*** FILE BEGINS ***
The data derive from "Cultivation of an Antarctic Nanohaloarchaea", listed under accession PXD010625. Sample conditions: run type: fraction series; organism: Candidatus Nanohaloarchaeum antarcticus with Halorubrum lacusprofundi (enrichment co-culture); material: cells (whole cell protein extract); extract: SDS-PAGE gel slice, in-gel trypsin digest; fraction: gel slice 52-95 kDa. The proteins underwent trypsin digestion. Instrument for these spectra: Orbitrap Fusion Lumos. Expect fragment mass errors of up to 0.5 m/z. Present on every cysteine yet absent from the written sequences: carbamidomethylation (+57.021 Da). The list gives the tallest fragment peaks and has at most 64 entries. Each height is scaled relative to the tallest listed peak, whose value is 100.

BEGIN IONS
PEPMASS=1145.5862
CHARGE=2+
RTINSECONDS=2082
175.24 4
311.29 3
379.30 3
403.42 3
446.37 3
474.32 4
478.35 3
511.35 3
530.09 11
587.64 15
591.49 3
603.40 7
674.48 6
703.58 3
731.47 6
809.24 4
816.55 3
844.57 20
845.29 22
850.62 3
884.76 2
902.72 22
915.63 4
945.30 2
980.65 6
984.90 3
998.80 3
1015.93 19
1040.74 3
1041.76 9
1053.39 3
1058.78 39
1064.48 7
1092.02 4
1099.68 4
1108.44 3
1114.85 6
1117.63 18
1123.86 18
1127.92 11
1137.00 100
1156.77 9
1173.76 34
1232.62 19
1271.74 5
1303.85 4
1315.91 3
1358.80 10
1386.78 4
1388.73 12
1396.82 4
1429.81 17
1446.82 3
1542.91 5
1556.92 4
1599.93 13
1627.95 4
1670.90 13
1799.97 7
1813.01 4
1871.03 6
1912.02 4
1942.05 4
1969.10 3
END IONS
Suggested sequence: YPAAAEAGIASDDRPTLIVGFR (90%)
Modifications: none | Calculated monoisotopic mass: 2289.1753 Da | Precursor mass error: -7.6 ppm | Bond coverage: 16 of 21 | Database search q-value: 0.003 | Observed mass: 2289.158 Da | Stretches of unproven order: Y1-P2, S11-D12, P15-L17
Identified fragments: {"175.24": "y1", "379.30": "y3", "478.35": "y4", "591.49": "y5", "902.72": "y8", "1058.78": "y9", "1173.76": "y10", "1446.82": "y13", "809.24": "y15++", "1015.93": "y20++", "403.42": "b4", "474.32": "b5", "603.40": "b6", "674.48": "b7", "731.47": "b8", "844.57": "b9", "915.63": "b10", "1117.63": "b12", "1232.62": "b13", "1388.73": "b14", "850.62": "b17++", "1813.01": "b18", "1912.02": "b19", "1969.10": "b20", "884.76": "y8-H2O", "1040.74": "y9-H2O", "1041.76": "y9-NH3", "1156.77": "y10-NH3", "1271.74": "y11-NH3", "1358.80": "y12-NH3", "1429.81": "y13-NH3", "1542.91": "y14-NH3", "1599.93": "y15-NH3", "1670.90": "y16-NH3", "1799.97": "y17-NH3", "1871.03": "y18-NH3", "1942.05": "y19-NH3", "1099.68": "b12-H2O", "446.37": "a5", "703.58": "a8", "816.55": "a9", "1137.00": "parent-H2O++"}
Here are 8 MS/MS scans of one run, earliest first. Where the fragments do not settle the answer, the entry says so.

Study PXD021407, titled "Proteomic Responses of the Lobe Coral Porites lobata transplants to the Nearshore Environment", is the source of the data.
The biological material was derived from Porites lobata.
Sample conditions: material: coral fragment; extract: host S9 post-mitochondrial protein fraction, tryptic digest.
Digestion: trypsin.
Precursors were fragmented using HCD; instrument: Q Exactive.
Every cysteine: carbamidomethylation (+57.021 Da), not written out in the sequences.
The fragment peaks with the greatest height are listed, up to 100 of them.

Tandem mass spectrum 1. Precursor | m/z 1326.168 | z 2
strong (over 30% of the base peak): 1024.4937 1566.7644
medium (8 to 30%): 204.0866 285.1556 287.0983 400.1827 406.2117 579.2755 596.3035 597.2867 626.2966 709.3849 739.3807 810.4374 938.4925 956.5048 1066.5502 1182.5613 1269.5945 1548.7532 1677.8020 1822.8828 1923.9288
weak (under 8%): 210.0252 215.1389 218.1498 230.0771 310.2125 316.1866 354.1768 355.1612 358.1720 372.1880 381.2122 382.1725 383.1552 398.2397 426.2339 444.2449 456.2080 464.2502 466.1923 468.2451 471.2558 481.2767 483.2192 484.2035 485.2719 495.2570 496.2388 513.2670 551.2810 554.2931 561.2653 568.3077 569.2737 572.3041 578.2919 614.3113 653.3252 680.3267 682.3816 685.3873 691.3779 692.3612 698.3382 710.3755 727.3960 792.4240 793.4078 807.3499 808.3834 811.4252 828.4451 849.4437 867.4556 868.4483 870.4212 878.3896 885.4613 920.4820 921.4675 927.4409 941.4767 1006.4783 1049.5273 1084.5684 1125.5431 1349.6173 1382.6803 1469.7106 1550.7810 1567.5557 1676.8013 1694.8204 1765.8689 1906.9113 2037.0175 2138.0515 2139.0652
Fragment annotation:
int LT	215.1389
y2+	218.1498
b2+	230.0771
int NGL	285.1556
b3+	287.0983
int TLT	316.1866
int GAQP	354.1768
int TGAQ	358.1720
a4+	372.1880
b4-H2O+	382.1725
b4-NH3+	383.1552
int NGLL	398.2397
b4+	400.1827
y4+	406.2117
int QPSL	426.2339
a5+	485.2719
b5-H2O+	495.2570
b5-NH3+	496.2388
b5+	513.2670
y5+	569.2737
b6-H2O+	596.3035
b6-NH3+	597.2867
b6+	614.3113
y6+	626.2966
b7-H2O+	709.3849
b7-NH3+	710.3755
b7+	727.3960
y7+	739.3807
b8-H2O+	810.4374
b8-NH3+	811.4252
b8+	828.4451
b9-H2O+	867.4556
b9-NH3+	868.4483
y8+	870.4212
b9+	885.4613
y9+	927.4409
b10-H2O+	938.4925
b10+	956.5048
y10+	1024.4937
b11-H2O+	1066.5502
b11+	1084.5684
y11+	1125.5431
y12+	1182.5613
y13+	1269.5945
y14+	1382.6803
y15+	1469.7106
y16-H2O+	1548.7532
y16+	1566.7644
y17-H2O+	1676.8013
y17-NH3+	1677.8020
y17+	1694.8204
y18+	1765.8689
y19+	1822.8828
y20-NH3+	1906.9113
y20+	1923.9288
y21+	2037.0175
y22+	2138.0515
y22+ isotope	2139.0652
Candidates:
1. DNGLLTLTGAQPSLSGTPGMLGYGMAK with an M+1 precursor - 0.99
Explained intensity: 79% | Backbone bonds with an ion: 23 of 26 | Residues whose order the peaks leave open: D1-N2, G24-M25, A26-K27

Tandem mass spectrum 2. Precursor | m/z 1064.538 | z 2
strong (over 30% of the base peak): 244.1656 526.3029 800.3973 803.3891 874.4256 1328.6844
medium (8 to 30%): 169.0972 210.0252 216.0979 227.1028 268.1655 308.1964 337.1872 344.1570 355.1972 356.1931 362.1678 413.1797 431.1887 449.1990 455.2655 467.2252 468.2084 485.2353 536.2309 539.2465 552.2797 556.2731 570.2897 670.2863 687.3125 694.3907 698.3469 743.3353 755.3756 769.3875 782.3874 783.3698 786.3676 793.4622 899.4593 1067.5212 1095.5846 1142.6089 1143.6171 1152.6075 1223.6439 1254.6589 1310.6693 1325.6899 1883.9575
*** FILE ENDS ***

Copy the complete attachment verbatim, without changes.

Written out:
The data derive from "Cultivation of an Antarctic Nanohaloarchaea", listed under accession PXD010625. Sample conditions: run type: fraction series; organism: Candidatus Nanohaloarchaeum antarcticus with Halorubrum lacusprofundi (enrichment co-culture); material: cells (whole cell protein extract); extract: SDS-PAGE gel slice, in-gel trypsin digest; fraction: gel slice 52-95 kDa. The proteins underwent trypsin digestion. Instrument for these spectra: Orbitrap Fusion Lumos. Expect fragment mass errors of up to 0.5 m/z. Present on every cysteine yet absent from the written sequences: carbamidomethylation (+57.021 Da). The list gives the tallest fragment peaks and has at most 64 entries. Each height is scaled relative to the tallest listed peak, whose value is 100.

BEGIN IONS
PEPMASS=1145.5862
CHARGE=2+
RTINSECONDS=2082
175.24 4
311.29 3
379.30 3
403.42 3
446.37 3
474.32 4
478.35 3
511.35 3
530.09 11
587.64 15
591.49 3
603.40 7
674.48 6
703.58 3
731.47 6
809.24 4
816.55 3
844.57 20
845.29 22
850.62 3
884.76 2
902.72 22
915.63 4
945.30 2
980.65 6
984.90 3
998.80 3
1015.93 19
1040.74 3
1041.76 9
1053.39 3
1058.78 39
1064.48 7
1092.02 4
1099.68 4
1108.44 3
1114.85 6
1117.63 18
1123.86 18
1127.92 11
1137.00 100
1156.77 9
1173.76 34
1232.62 19
1271.74 5
1303.85 4
1315.91 3
1358.80 10
1386.78 4
1388.73 12
1396.82 4
1429.81 17
1446.82 3
1542.91 5
1556.92 4
1599.93 13
1627.95 4
1670.90 13
1799.97 7
1813.01 4
1871.03 6
1912.02 4
1942.05 4
1969.10 3
END IONS
Suggested sequence: YPAAAEAGIASDDRPTLIVGFR (90%)
Modifications: none | Calculated monoisotopic mass: 2289.1753 Da | Precursor mass error: -7.6 ppm | Bond coverage: 16 of 21 | Database search q-value: 0.003 | Observed mass: 2289.158 Da | Stretches of unproven order: Y1-P2, S11-D12, P15-L17
Identified fragments: {"175.24": "y1", "379.30": "y3", "478.35": "y4", "591.49": "y5", "902.72": "y8", "1058.78": "y9", "1173.76": "y10", "1446.82": "y13", "809.24": "y15++", "1015.93": "y20++", "403.42": "b4", "474.32": "b5", "603.40": "b6", "674.48": "b7", "731.47": "b8", "844.57": "b9", "915.63": "b10", "1117.63": "b12", "1232.62": "b13", "1388.73": "b14", "850.62": "b17++", "1813.01": "b18", "1912.02": "b19", "1969.10": "b20", "884.76": "y8-H2O", "1040.74": "y9-H2O", "1041.76": "y9-NH3", "1156.77": "y10-NH3", "1271.74": "y11-NH3", "1358.80": "y12-NH3", "1429.81": "y13-NH3", "1542.91": "y14-NH3", "1599.93": "y15-NH3", "1670.90": "y16-NH3", "1799.97": "y17-NH3", "1871.03": "y18-NH3", "1942.05": "y19-NH3", "1099.68": "b12-H2O", "446.37": "a5", "703.58": "a8", "816.55": "a9", "1137.00": "parent-H2O++"}
Here are 8 MS/MS scans of one run, earliest first. Where the fragments do not settle the answer, the entry says so.

Study PXD021407, titled "Proteomic Responses of the Lobe Coral Porites lobata transplants to the Nearshore Environment", is the source of the data.
The biological material was derived from Porites lobata.
Sample conditions: material: coral fragment; extract: host S9 post-mitochondrial protein fraction, tryptic digest.
Digestion: trypsin.
Precursors were fragmented using HCD; instrument: Q Exactive.
Every cysteine: carbamidomethylation (+57.021 Da), not written out in the sequences.
The fragment peaks with the greatest height are listed, up to 100 of them.

Tandem mass spectrum 1. Precursor | m/z 1326.168 | z 2
strong (over 30% of the base peak): 1024.4937 1566.7644
medium (8 to 30%): 204.0866 285.1556 287.0983 400.1827 406.2117 579.2755 596.3035 597.2867 626.2966 709.3849 739.3807 810.4374 938.4925 956.5048 1066.5502 1182.5613 1269.5945 1548.7532 1677.8020 1822.8828 1923.9288
weak (under 8%): 210.0252 215.1389 218.1498 230.0771 310.2125 316.1866 354.1768 355.1612 358.1720 372.1880 381.2122 382.1725 383.1552 398.2397 426.2339 444.2449 456.2080 464.2502 466.1923 468.2451 471.2558 481.2767 483.2192 484.2035 485.2719 495.2570 496.2388 513.2670 551.2810 554.2931 561.2653 568.3077 569.2737 572.3041 578.2919 614.3113 653.3252 680.3267 682.3816 685.3873 691.3779 692.3612 698.3382 710.3755 727.3960 792.4240 793.4078 807.3499 808.3834 811.4252 828.4451 849.4437 867.4556 868.4483 870.4212 878.3896 885.4613 920.4820 921.4675 927.4409 941.4767 1006.4783 1049.5273 1084.5684 1125.5431 1349.6173 1382.6803 1469.7106 1550.7810 1567.5557 1676.8013 1694.8204 1765.8689 1906.9113 2037.0175 2138.0515 2139.0652
Fragment annotation:
int LT	215.1389
y2+	218.1498
b2+	230.0771
int NGL	285.1556
b3+	287.0983
int TLT	316.1866
int GAQP	354.1768
int TGAQ	358.1720
a4+	372.1880
b4-H2O+	382.1725
b4-NH3+	383.1552
int NGLL	398.2397
b4+	400.1827
y4+	406.2117
int QPSL	426.2339
a5+	485.2719
b5-H2O+	495.2570
b5-NH3+	496.2388
b5+	513.2670
y5+	569.2737
b6-H2O+	596.3035
b6-NH3+	597.2867
b6+	614.3113
y6+	626.2966
b7-H2O+	709.3849
b7-NH3+	710.3755
b7+	727.3960
y7+	739.3807
b8-H2O+	810.4374
b8-NH3+	811.4252
b8+	828.4451
b9-H2O+	867.4556
b9-NH3+	868.4483
y8+	870.4212
b9+	885.4613
y9+	927.4409
b10-H2O+	938.4925
b10+	956.5048
y10+	1024.4937
b11-H2O+	1066.5502
b11+	1084.5684
y11+	1125.5431
y12+	1182.5613
y13+	1269.5945
y14+	1382.6803
y15+	1469.7106
y16-H2O+	1548.7532
y16+	1566.7644
y17-H2O+	1676.8013
y17-NH3+	1677.8020
y17+	1694.8204
y18+	1765.8689
y19+	1822.8828
y20-NH3+	1906.9113
y20+	1923.9288
y21+	2037.0175
y22+	2138.0515
y22+ isotope	2139.0652
Candidates:
1. DNGLLTLTGAQPSLSGTPGMLGYGMAK with an M+1 precursor - 0.99
Explained intensity: 79% | Backbone bonds with an ion: 23 of 26 | Residues whose order the peaks leave open: D1-N2, G24-M25, A26-K27

Tandem mass spectrum 2. Precursor | m/z 1064.538 | z 2
strong (over 30% of the base peak): 244.1656 526.3029 800.3973 803.3891 874.4256 1328.6844
medium (8 to 30%): 169.0972 210.0252 216.0979 227.1028 268.1655 308.1964 337.1872 344.1570 355.1972 356.1931 362.1678 413.1797 431.1887 449.1990 455.2655 467.2252 468.2084 485.2353 536.2309 539.2465 552.2797 556.2731 570.2897 670.2863 687.3125 694.3907 698.3469 743.3353 755.3756 769.3875 782.3874 783.3698 786.3676 793.4622 899.4593 1067.5212 1095.5846 1142.6089 1143.6171 1152.6075 1223.6439 1254.6589 1310.6693 1325.6899 1883.9575